Roku has been the primary competition for Apple in the smart or connected TV market and the two companies largely dominate that market. As Apple has sold more than 13 million Apple TVs, Roku has wracked up sales of 8 million devices across its lineup. According to market research firm Frost & Sullivan, the two companies represented more than three quarters of the global streaming device market in July 2013. (Apple had 56.1% of the market to Roku's 21.5% at the time.) A separate study from Park Associates the following month showed Apple in a more precarious place: It found that among U.S. households with a streaming device, 37% used Roku hardware while 24% had an Apple TV.
The advantages of deep integration
There a number of potential advantages to having deep integration with both the TV and content providers.
The most significant of these is the ability to control the entire user experience. When setting up or using any of Roku's existing devices or an Apple TV, you need to use the remote that came with the TV to navigate to the appropriate input. Although this is rarely a herculean task, there is a clear delineation between the experience of your TV's menu system, some of which are poorly designed and confusing. The user experience, however, doesn't always stop there. Other devices like cable boxes, DVRs, Blu-ray players and game consoles that users navigate on a regular basis each has its own interface making for a disjointed user experience from the get-go.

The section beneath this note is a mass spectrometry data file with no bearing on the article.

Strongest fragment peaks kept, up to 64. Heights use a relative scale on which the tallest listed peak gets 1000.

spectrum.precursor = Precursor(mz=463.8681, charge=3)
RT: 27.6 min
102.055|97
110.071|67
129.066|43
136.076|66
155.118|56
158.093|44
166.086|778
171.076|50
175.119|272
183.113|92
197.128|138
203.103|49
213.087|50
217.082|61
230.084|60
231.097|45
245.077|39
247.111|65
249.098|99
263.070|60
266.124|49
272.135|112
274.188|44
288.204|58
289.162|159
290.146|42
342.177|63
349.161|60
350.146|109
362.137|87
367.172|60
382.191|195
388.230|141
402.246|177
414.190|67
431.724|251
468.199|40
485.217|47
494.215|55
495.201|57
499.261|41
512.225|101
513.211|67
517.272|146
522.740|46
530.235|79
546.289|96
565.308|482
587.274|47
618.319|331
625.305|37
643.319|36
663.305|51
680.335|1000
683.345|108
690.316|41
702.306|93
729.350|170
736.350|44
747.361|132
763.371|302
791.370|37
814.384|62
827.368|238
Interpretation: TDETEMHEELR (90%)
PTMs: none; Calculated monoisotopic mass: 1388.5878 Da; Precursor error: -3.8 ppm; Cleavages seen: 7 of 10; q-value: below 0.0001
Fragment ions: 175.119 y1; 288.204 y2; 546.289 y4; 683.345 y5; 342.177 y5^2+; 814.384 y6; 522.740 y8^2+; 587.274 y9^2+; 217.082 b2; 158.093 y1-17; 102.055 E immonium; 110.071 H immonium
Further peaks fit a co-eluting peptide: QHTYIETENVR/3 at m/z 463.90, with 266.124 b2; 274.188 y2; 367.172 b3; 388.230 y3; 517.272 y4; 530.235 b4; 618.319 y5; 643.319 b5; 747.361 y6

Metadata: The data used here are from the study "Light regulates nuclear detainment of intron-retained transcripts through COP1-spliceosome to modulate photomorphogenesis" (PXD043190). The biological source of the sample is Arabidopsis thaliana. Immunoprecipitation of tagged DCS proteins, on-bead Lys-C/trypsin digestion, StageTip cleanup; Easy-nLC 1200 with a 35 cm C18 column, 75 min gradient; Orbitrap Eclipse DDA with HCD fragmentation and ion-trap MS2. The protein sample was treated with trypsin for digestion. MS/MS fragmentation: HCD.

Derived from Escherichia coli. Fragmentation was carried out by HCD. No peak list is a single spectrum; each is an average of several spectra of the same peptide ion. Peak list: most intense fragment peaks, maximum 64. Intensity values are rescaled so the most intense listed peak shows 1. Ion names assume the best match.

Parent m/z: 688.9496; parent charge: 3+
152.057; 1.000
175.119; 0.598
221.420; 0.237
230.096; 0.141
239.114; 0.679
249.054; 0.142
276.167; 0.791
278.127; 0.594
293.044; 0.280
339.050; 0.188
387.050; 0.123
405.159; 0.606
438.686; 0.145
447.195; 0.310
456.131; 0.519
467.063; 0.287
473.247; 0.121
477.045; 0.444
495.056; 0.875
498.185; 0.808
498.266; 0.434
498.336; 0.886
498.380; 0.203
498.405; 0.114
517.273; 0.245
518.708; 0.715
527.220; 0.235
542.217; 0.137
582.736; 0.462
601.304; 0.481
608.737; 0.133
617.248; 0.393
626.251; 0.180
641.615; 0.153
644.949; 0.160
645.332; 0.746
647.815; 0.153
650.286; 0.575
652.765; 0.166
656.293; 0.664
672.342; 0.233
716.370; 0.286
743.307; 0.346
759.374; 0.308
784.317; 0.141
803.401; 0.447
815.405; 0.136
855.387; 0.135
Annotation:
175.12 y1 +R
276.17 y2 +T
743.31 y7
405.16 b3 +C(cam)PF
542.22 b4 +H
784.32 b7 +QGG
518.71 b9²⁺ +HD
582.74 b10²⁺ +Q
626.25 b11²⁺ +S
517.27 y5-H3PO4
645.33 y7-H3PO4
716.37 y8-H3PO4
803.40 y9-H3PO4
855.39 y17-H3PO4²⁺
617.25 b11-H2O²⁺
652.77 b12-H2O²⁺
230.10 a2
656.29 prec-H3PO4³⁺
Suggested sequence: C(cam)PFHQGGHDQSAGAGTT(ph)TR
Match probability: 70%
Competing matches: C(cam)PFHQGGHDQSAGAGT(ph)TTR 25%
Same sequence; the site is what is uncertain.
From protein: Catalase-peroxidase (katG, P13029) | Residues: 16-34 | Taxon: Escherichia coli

Apple prides itself on delivering clear, easy to navigate, unified experiences that entertain and "delight" users. This is so deeply embedded in Apple's culture that user experience goes beyond just the user interface and often includes a product's packaging, the buying experience at an Apple store and the setup process of a new device. That experience is easily compromised when there are half a dozen or more inputs and devices and interfaces. This has been described as the reason an Apple HDTV makes sense for the company and its customers. It's also clear that Roku recognizes the challenge, based on the blog post by Roku CEO Anthony Wood announcing Roku TV.